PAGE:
Hyderabad, Jan. 17: He was the man who proved that it was possible to stand up to the Congress. Today, the initials that once symbolised the sunrise of regional parties reflect the shadows that have crept up on the Telugu Desam, the party NTR — N.T. Rama Rao to the uninitiated — founded.
Twenty years after he inspired people to fight the Congress’ domination and corruption — in that order — the term NTR has come to mean ‘note rejected’ in administrative jargon and ‘nothing to report’ in journalese.
This is despite the Telugu Desam being in power for such a long time except for five years of Congress and two months of the Nadendla Bhaskar Rao regime.
A day before NTR’s sixth death anniversary, there seems to be no preparation by the Andhra Pradesh government for any memorial function. But it is not only NTR who is forgotten, his policies have been dumped, too.
The poverty eradication programmes he started have no parallels in the history of the country. Today, his scheme of distributing rice for Rs 2 a kg to the poor and the prohibition drive have been watered down.
The rice scheme now reaches hardly 36 per cent of the intended beneficiaries, while Andhra has become a watering hole.
The emphasis is on a “made easy night life” in Hyderabad city to attract tourists and investors. No wonder, NTR’s portraits have vanished from the chambers of many Desam ministers and bureaucrats in the state secretariat.
Old-timers in the party feel the Desam has been transformed into a commercial venture. Former deputy speaker and now the chief architect of the Telengana Rashtra Samiti, K. Chandrasekhar Rao, says the Desam “as envisaged by NTR is dead and gone. Even the skeleton is not there now. Chandrababu Naidu has made the Desam into a political enterprise.”
Rao says no one should have any doubt as to what Naidu would do if the BJP ditched him in the next elections. “He will shift over to the next best without any remorse.”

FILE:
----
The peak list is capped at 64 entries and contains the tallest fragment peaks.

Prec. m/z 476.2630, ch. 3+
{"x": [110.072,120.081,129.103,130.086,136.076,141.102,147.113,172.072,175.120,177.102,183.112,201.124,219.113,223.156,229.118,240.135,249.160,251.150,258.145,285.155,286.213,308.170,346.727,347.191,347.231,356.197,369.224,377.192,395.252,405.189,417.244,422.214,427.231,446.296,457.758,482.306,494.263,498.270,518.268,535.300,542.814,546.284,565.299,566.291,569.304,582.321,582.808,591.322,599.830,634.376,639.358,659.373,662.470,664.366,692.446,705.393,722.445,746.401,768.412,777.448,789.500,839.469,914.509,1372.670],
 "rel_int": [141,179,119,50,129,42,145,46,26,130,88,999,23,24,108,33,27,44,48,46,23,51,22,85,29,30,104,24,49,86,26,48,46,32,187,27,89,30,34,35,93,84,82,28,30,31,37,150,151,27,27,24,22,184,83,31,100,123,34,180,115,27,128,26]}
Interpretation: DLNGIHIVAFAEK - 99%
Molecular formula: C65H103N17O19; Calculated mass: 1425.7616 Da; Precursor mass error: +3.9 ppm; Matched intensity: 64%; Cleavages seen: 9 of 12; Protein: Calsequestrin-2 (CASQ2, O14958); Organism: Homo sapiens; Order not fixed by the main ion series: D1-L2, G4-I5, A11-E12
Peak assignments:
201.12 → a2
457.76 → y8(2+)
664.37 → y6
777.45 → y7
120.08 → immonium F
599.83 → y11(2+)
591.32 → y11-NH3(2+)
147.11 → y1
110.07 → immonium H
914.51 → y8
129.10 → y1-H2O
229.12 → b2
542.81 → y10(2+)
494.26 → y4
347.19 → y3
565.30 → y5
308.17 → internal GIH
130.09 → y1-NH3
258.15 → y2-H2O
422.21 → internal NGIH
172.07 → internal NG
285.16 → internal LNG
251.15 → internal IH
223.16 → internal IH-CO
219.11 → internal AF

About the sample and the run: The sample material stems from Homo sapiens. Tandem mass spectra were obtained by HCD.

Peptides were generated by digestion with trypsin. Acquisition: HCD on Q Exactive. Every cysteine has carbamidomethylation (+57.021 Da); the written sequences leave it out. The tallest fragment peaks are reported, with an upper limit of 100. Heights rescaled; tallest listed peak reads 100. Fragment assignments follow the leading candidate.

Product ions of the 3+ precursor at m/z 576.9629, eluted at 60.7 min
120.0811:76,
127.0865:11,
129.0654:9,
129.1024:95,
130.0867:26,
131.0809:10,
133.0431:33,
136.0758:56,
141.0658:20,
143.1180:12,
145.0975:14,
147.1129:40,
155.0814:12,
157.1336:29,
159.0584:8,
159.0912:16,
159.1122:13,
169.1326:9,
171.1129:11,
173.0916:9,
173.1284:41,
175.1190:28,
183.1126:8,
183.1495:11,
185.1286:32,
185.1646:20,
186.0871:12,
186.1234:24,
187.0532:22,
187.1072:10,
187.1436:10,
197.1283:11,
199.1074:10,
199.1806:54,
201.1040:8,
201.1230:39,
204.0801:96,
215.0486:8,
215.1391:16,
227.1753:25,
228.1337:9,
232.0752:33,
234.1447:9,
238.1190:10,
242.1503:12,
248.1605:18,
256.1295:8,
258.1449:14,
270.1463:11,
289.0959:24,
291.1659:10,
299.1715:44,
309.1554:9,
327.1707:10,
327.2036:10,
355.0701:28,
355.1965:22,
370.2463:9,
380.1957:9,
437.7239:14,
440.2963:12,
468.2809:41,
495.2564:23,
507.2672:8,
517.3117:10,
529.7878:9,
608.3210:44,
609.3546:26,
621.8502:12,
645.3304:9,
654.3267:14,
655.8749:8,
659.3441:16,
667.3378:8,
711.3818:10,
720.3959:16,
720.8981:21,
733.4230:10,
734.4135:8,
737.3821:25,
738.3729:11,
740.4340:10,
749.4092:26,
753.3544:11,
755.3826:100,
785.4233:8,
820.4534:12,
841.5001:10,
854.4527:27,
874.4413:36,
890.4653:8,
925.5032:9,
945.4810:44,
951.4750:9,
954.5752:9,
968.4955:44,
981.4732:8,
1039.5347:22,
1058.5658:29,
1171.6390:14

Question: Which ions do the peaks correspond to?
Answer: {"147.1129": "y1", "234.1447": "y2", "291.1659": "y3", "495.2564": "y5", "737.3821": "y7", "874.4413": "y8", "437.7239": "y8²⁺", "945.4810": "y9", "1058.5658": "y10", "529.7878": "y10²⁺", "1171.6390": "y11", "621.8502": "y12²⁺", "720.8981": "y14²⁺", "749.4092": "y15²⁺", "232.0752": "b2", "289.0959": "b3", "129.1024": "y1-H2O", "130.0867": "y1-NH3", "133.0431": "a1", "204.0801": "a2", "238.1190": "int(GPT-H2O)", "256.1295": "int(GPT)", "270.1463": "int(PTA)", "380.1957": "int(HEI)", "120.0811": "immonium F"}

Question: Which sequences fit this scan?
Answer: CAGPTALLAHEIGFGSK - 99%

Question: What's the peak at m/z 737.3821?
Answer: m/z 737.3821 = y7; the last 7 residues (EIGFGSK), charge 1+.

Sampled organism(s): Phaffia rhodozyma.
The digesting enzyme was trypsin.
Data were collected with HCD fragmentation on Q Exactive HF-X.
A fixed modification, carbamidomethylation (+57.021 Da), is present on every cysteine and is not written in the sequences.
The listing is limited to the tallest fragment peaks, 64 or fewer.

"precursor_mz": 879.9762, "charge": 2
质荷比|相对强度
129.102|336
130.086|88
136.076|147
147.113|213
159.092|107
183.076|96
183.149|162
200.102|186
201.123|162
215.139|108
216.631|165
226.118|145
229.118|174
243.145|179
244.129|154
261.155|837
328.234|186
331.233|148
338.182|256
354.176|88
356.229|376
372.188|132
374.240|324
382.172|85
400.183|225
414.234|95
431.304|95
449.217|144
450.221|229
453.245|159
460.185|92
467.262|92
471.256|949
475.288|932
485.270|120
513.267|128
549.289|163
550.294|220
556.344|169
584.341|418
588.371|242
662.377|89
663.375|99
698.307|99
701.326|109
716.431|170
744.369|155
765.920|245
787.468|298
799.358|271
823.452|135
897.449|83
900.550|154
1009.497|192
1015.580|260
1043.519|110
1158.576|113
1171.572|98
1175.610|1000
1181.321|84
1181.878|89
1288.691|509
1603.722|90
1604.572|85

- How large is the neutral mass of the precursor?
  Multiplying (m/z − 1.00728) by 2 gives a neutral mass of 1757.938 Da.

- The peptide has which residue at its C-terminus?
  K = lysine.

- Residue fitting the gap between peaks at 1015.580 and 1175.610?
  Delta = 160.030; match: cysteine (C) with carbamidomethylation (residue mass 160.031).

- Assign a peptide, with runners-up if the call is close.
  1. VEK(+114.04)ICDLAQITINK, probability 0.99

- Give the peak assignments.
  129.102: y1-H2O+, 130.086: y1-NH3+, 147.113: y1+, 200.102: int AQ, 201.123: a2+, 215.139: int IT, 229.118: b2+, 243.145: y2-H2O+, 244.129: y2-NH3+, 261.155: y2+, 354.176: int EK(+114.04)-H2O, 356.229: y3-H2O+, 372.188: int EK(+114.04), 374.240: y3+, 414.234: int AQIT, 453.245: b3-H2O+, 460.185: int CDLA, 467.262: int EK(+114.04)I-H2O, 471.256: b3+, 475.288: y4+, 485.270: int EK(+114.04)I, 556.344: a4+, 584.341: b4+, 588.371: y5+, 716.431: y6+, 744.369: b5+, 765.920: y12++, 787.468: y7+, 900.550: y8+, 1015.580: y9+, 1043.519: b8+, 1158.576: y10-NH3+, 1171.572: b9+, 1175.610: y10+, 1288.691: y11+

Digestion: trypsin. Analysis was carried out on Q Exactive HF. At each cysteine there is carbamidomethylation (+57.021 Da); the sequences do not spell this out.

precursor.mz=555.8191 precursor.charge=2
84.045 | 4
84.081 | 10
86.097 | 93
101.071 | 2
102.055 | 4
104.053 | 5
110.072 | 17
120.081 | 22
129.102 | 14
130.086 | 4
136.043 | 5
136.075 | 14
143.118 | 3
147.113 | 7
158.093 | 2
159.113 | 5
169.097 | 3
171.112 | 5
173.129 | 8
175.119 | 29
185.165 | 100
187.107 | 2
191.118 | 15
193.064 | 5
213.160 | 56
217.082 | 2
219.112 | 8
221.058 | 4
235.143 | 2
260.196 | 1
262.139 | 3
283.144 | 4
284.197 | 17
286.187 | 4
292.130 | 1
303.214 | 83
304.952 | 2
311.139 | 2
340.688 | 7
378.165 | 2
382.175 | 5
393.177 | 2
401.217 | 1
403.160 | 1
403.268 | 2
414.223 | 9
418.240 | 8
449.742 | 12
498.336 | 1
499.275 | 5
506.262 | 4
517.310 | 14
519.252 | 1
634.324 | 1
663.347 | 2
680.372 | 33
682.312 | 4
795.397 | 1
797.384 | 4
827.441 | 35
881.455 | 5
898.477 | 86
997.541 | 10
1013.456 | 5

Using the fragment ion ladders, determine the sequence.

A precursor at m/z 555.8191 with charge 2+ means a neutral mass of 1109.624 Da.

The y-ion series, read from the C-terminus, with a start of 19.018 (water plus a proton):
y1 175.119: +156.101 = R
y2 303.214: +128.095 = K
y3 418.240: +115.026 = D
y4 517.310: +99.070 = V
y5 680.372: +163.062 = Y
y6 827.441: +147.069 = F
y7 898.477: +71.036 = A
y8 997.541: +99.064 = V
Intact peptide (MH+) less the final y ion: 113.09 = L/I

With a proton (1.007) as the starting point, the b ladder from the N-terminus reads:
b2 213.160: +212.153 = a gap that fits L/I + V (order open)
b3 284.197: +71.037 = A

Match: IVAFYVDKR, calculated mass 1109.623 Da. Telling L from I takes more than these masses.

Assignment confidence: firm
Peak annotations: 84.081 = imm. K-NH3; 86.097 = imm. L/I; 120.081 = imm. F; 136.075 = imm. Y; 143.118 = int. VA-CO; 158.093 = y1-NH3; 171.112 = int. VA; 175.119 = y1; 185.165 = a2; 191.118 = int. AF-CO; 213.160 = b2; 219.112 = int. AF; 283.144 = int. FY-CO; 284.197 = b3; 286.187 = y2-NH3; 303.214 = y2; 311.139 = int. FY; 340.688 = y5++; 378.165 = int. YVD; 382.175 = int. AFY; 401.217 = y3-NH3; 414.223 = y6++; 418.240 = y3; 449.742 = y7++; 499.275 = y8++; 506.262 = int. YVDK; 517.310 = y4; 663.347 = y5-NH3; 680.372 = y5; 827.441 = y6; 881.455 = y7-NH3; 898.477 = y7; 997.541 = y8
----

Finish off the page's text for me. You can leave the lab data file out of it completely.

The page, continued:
Desam office-bearers, however, say Naidu is very much in the NTR mould. “NTR wanted the party to be above the government. Now the party decides on the programmes and the government only implements it,” says official spokesman Umareddy Venkateswarlu.
Asked about the current state of the schemes launched by NTR, finance minister Yanamala Ramakrishnudu stressed on the need for change.
“We have to keep changing, change our priorities as per the demand of the time. We could not have continued the prohibition and the rice programme as they were launched. We have improved and also seen to that the benefits reach the real poor and not those hangers-on,” the minister said.
Despite the iconic status he enjoyed, NTR’s last days were far from happy. His troubles began soon after he married Lakshmi Parvathi. The entire family ganged up against him for marrying against their wishes at the age of 70. Though they reconciled after he strode back to power in 1994, the goodwill was short-lived after he lost power to his son-in-law Chandrababu Naidu.
Today, most of his family have faded from the limelight, though Naidu is still firmly in the saddle in Andhra and one of NTR’s sons, Harikrishna, has made it good in the film world.
His eldest son, Jayakrishna, who heads the family’s main business — the studios in Nacharam — is burdened by huge debts. The studios are closed for the last four years. Harikrishna, who launched a party in 1999 to fight Naidu, made up under embarrassing circumstances.
The photographer son, Saikrishna, is in hospital for the last two years with a serious head injury and is reportedly still in coma. Another son, Ramakrishna, was in America, estranged from politics. Umamaheswari, a daughter who married a Coimbatore businessman and later divorced him, has tied the knot again with a US-based doctor.
The final burial of the NTR legacy was two weeks ago. His widow lost the spacious property at Gandipet — Telugu Vijayam — to the Desam. The plot, on the banks of the Gandipet, is hot property, where the ruling party is planning to set up a training centre for its cadre with private partnership.